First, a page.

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Thursday, January 16, 2014

The Top Five Parties in San Francisco This Weekend

Posted By on Thu, Jan 16, 2014 at 7:00 AM

Levon Vincent plays at Public Works on Saturday.
  • Levon Vincent plays at Public Works on Saturday.

In the pantheon of things that make us happy, few satisfy like a good three-day weekend. And guess what: it's Martin Luther King Jr. Day on Monday, which means we're all in for a nice, long bout of satisfaction over the next few days. As usual, here's our guide to all the fun, with options that touch on the city's intense rave scene (a little psy-trance, perhaps?) as well as the usual dose of excellent house and techno. Read on -- your weekend awaits.

Icee Hot Four Year Anniversary with Levon Vincent, Joey Anderson, and Floating Points at Public Works

10 p.m. Saturday, Jan. 18. $10-$20

The bleeding edge of dance music can be difficult to find, but San Francisco is lucky enough to have Icee Hot. For the past four years, the party and label -- composed of XLR8R editor-in-chief Shawn Reynaldo, local producer Ghosts on Tape, graphic designer Low Limit, and DJ extraordinaire Rollie Fingers -- has been responsible for promoting innumerable new sounds from every corner of the globe, beginning first with U.K. bass music and then branching out to encompass hyper-futuristic techno and nearly every strain of house. This month marks the party's fourth anniversary, and to celebrate, it's going big, with three headliners that cover the full spread of the party's musical leanings. (Full disclosure: I sometimes write for XLR8R.)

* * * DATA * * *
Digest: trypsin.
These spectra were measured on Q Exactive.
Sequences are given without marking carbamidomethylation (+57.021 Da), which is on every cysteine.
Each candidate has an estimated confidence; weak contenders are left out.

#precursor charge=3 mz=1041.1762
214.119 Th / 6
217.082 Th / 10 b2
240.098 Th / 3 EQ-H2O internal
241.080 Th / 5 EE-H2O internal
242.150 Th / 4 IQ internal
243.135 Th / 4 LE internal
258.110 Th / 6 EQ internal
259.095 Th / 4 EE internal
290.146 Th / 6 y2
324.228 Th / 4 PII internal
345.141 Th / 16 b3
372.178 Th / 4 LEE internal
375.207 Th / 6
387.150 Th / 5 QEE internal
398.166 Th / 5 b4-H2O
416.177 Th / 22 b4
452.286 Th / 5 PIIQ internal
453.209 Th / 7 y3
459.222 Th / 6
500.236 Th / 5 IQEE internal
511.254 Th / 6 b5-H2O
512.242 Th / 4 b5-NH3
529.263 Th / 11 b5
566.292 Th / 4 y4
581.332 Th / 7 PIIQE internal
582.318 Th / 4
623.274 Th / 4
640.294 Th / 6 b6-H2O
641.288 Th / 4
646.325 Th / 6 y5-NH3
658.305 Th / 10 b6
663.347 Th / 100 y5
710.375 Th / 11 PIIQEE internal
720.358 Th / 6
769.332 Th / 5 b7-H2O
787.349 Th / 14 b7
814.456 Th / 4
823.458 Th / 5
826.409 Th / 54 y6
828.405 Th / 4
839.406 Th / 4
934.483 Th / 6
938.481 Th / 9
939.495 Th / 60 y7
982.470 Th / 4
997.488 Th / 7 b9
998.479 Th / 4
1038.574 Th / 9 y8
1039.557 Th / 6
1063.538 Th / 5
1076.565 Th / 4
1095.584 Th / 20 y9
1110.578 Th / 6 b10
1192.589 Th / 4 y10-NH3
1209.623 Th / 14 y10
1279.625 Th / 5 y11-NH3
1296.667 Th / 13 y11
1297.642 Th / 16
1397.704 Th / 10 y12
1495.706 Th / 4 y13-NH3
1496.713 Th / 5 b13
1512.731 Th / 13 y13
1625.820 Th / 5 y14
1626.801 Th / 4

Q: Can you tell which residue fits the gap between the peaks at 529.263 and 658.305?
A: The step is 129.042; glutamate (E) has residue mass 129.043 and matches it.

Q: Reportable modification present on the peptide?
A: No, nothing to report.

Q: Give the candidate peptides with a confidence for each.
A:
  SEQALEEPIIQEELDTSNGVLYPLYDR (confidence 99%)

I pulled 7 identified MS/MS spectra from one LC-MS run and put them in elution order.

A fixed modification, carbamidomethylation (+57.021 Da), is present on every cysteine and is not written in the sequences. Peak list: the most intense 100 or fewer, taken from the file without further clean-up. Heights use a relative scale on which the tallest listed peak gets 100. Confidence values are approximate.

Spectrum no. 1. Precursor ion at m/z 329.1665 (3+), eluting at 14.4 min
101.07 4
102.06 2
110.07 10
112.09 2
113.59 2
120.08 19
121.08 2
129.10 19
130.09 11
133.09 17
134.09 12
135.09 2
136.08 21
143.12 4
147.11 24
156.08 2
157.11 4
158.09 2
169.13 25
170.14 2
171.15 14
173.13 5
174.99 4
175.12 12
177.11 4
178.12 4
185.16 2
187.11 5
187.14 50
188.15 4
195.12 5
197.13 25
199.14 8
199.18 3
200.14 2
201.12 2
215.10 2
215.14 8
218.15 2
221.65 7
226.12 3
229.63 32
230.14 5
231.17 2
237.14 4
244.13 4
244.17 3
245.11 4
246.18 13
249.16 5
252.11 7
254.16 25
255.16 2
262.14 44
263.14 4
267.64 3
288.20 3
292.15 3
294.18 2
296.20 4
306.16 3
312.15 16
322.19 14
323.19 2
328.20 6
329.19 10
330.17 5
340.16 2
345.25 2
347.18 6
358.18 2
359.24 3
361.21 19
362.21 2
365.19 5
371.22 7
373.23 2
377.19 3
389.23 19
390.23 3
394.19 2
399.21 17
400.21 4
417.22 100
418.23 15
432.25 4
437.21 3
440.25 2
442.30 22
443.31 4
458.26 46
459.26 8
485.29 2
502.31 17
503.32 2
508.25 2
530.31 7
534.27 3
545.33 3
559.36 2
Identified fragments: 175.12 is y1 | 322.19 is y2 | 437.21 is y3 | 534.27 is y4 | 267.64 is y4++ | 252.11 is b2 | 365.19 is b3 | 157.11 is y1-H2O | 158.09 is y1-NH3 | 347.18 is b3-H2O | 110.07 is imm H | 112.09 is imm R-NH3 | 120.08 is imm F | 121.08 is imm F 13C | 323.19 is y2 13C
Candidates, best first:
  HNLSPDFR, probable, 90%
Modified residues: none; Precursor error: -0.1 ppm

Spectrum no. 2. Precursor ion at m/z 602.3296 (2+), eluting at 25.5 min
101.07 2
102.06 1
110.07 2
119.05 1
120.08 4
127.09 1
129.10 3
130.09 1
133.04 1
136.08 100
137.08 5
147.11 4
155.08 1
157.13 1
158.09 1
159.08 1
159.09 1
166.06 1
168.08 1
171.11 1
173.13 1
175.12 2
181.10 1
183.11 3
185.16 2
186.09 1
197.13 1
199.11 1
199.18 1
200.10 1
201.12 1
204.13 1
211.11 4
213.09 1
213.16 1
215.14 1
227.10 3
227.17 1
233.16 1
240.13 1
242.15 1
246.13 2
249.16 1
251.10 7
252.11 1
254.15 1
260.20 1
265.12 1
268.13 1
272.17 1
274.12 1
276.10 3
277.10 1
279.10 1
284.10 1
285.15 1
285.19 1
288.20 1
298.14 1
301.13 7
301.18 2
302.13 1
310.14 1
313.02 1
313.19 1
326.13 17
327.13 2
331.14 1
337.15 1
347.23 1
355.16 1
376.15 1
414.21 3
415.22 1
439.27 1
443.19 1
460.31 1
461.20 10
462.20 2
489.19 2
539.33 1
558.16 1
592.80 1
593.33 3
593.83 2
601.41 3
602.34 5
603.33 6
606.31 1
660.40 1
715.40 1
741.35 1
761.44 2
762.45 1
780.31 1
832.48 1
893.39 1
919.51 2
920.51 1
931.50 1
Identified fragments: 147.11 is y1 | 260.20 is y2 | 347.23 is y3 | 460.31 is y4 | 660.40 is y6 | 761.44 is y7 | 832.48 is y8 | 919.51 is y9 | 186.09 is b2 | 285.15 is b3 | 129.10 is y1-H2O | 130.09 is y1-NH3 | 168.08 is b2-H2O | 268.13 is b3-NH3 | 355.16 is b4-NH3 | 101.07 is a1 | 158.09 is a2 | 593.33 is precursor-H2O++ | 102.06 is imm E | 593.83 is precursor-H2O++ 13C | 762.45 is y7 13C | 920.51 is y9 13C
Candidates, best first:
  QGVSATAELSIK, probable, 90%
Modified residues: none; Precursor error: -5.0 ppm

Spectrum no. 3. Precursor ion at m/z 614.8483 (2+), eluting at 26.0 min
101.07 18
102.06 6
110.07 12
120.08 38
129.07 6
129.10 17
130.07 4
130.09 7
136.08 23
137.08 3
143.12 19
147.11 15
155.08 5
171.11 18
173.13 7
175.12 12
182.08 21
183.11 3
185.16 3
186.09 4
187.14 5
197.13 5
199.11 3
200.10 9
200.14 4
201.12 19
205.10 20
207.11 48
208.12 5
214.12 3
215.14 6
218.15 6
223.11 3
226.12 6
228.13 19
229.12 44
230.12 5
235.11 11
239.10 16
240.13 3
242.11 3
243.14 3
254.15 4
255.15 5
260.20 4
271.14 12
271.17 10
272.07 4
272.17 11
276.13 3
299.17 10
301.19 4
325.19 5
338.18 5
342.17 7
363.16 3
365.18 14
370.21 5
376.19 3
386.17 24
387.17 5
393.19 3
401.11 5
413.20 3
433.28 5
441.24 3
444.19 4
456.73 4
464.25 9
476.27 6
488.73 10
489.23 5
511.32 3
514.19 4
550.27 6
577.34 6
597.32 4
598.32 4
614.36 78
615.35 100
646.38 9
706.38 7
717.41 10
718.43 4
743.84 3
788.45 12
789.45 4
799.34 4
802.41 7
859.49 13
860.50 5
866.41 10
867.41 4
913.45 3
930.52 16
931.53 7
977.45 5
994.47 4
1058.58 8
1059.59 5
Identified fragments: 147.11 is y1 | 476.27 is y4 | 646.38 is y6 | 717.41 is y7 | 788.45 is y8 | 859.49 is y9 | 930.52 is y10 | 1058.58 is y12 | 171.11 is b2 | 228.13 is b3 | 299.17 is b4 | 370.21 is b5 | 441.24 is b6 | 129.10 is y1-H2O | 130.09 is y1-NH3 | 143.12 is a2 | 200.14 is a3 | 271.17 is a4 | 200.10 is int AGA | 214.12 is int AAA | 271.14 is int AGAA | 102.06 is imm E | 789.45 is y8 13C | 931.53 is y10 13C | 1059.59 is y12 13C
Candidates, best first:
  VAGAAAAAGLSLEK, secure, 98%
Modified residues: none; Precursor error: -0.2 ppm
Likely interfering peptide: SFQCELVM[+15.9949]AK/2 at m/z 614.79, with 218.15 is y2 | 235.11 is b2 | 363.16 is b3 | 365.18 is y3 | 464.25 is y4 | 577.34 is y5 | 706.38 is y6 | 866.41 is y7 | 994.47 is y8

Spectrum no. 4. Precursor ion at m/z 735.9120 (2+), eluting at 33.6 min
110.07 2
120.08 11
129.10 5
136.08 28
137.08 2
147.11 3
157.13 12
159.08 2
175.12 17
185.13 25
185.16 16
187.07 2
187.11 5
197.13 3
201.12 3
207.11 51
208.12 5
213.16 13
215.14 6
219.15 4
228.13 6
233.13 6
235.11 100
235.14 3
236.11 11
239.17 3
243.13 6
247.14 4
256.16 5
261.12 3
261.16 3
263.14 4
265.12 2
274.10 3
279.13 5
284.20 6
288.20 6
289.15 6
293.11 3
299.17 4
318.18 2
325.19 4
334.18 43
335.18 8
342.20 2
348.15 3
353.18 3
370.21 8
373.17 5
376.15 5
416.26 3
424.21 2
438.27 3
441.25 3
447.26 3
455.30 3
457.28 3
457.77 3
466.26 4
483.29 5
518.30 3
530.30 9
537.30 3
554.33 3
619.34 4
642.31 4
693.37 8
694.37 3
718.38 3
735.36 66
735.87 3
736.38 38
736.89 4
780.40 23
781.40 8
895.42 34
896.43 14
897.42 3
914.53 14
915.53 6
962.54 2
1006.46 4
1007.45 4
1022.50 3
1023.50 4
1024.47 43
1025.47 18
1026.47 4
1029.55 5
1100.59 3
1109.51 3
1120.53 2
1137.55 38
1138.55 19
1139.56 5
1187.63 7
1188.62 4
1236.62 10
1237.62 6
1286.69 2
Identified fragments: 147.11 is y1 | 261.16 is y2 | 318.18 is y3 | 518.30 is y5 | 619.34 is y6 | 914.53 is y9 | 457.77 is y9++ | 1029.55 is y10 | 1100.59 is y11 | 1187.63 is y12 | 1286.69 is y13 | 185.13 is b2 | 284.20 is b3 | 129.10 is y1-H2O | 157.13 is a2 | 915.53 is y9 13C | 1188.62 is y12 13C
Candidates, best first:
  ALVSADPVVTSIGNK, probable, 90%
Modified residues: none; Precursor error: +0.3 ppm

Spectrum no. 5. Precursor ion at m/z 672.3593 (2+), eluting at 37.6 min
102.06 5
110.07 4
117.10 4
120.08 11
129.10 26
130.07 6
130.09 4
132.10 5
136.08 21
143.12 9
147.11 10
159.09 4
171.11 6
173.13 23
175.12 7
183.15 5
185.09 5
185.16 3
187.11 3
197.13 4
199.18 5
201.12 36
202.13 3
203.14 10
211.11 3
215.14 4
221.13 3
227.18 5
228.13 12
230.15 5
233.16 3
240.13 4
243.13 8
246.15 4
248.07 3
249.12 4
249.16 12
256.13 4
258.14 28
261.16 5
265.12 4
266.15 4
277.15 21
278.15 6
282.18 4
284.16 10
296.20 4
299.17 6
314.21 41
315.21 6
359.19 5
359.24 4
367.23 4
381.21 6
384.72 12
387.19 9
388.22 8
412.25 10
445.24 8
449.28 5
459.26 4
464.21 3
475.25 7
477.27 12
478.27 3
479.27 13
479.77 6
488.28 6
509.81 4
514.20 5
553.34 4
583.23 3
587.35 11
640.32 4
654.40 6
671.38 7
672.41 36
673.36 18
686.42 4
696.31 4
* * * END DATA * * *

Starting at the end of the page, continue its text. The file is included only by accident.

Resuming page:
Sitting atop the bill is Levon Vincent, an old-school New York house DJ who got his start spinning at famous Giuliani-era clubs like the Limelight, but who became famous after moving to Berlin and embracing its warehouse-sized industrial ethos. Tracks like the screaming crossover hit "Man or Mistress" and the dubbed-out "Invisible Bitch Slap" are both oddly familiar and completely alien in the way they work, with rugged techno rhythms evocative of the grind of rusty engine pistons and sparse, repeating melodic motifs informed by his classically trained background in music theory. As a DJ, he has few equals due to his sharp technique, which uses abrupt, turntablist-style cuts to create on-the-fly percussive patterns that spike across the surface of his track selections.

Along for the ride in the main room is Joey Anderson, one of the leading lights of the modern East Coast deep house movement. He comes from a house dancing background, traveling as far as Japan to pit his otherworldly and highly fluid style in competitions. Anderson's music reflects this, featuring a meandering and aquatic aesthetic that could almost be classified as ambient if it wasn't built around such upfront drum programming. His breakout record came two years ago with the rubber-band bass and piano-driven "Earth Calls" (which became a late-night hit in clubs partly due to its inclusion as the opener on Levon Vincent's Fabric 63 mix, recorded for the London superclub of the same name). The past year has seen him pursue an aggressive direction, with Fall Off Face, his release on Amsterdam techno label Dekmantel, revealing a harder peak-time sound characterized by warbling acid-house bass lines and more frenetic tempos.